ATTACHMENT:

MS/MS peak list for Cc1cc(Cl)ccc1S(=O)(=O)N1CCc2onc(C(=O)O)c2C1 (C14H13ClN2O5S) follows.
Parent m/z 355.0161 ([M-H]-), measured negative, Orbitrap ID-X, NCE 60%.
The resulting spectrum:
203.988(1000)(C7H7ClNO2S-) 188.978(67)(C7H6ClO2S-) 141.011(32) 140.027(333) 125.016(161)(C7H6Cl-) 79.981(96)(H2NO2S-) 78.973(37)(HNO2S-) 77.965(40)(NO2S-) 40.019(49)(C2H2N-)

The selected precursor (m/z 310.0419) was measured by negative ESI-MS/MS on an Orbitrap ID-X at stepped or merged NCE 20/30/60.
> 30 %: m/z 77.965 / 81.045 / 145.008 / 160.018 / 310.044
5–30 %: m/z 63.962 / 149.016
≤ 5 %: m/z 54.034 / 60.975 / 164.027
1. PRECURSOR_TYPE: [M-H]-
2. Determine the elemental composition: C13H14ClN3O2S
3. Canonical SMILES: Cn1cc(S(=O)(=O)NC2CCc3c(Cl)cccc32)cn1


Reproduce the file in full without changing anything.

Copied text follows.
MS/MS peak list for Cc1cc(Cl)ccc1S(=O)(=O)N1CCc2onc(C(=O)O)c2C1 (C14H13ClN2O5S) follows.
Parent m/z 355.0161 ([M-H]-), measured negative, Orbitrap ID-X, NCE 60%.
The resulting spectrum:
203.988(1000)(C7H7ClNO2S-) 188.978(67)(C7H6ClO2S-) 141.011(32) 140.027(333) 125.016(161)(C7H6Cl-) 79.981(96)(H2NO2S-) 78.973(37)(HNO2S-) 77.965(40)(NO2S-) 40.019(49)(C2H2N-)

The selected precursor (m/z 310.0419) was measured by negative ESI-MS/MS on an Orbitrap ID-X at stepped or merged NCE 20/30/60.
> 30 %: m/z 77.965 / 81.045 / 145.008 / 160.018 / 310.044
5–30 %: m/z 63.962 / 149.016
≤ 5 %: m/z 54.034 / 60.975 / 164.027
1. PRECURSOR_TYPE: [M-H]-
2. Determine the elemental composition: C13H14ClN3O2S
3. Canonical SMILES: Cn1cc(S(=O)(=O)NC2CCc3c(Cl)cccc32)cn1